He'll get back to you. You've dropped the word "date", which invites him to mention any extenuating circumstances (the girlfriend, the broken heart, the excuse, the no spark), or to explicitly say "yes, a date!". Worst case scenario, he is deliberately vague in reply, but at least you'll know that's not your fault.
posted by aimedwander at 12:04 PM on February 8, 2012 [1 favorite]

"he mentioned that he was going to be really busy for the next few weeks, but that we should get together after his life calms down."

I think you should wait a couple of weeks, since he said he was going to be busy, and then get in touch if he hasn't contacted you. Ask him how his stuff went. Then just ask him if he wants to get a drink, if you really want to. That's a way to avoid using the word, "date" and it implies a level of adult intimacy. I personally would not appear too eager, since he said he wanted to get together later rather than sooner. Keep your head on your shoulders and take the long view.
posted by amodelcitizen at 12:20 PM on February 8, 2012

I wouldn't say anything like "I've been thinking about you" at this point. Too mushy and you don't know where his interest is.
posted by amodelcitizen at 12:24 PM on February 8, 2012 [1 favorite]

eh, there's nothing to be gained by caution, so what if we don't know where his interest is. If they play it too friendly, they'll wind up friends. If he likes her then he likes her, if he doesn't then he says no or doesn't reply, the only risk is coming on too strong and scaring him away if he is hovering on the boundary of romantic interest, where a subtler touch -- planting the idea and then stepping back -- might have brought him around. I agree there is an art to this and one has to use a light touch and not go overboard with the mush; just think of one thing that a crush would say and an old friend wouldn't, I think.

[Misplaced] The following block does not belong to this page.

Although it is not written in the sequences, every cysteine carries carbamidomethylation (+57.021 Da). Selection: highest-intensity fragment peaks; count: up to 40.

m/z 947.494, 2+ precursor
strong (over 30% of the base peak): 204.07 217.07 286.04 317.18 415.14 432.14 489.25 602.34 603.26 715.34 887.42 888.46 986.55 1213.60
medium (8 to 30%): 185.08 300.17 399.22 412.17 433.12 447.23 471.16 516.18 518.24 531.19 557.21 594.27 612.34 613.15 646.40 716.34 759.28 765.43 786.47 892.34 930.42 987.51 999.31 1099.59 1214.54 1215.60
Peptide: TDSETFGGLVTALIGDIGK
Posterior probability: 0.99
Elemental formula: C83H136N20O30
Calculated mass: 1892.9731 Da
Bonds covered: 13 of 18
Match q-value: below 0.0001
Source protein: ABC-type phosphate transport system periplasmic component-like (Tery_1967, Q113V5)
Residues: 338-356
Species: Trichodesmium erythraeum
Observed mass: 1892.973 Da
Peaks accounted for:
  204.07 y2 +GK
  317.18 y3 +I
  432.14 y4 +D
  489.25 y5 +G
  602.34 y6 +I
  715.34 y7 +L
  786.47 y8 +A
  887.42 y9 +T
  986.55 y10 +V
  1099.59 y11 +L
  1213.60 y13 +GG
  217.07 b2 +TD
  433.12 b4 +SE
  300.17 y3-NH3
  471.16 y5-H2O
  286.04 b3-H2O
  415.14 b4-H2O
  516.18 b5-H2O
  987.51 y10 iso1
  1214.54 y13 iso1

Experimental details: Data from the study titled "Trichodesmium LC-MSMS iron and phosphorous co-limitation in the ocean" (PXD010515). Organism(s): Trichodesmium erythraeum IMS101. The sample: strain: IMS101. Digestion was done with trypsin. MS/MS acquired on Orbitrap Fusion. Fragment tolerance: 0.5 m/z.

To me the word 'date' has a concreteness and a finality to it, in that it demands a yes or no, and actually imposes on the other party by putting them on the spot when they may not be ready. It calls the question, maybe before the answer is known. Plus, the event itself will come with 'date' baggage and 'date' expectations and maybe even 'date' anxiety once you've described it with that word. Not everyone uses this word. I used it once and almost scared away a girl who became a girlfriend. She hesitated for a few heartstopping seconds before saying 'sure' even though I was certain there was something there. She later told me she felt put on the spot and almost said no as a reflex, even though she was totally crushing on me, just because, well, if you're not sure what to say, you say no. These things are complicated; we all know this.
posted by PercussivePaul at 12:46 PM on February 8, 2012 [1 favorite]

Yeah, I don't know, I'm 28 and only recently started using the word 'date.' Nobody I knew did before the age of 25, really. It can definitely sound weird, I'm still trying to get used to it.

Anyway, though, I can say from experience that it is totally fun to hook up with a guy you had a crush on in middle school/ high school, many years later. I highly recommend it. Just invite him out for a drink and after you've both had a couple and you're flirting, you can tell him "So . . . I totally had a thing for you in middle school." Chances are the response to this will be positive and then you can just go for it and make out with him. If that goes well, then you can suggest hanging out again sometime soon. Don't sleep with him right away, part of the magic of situations like this is the feeling of both being young and innocent! Enjoy that feeling for a while.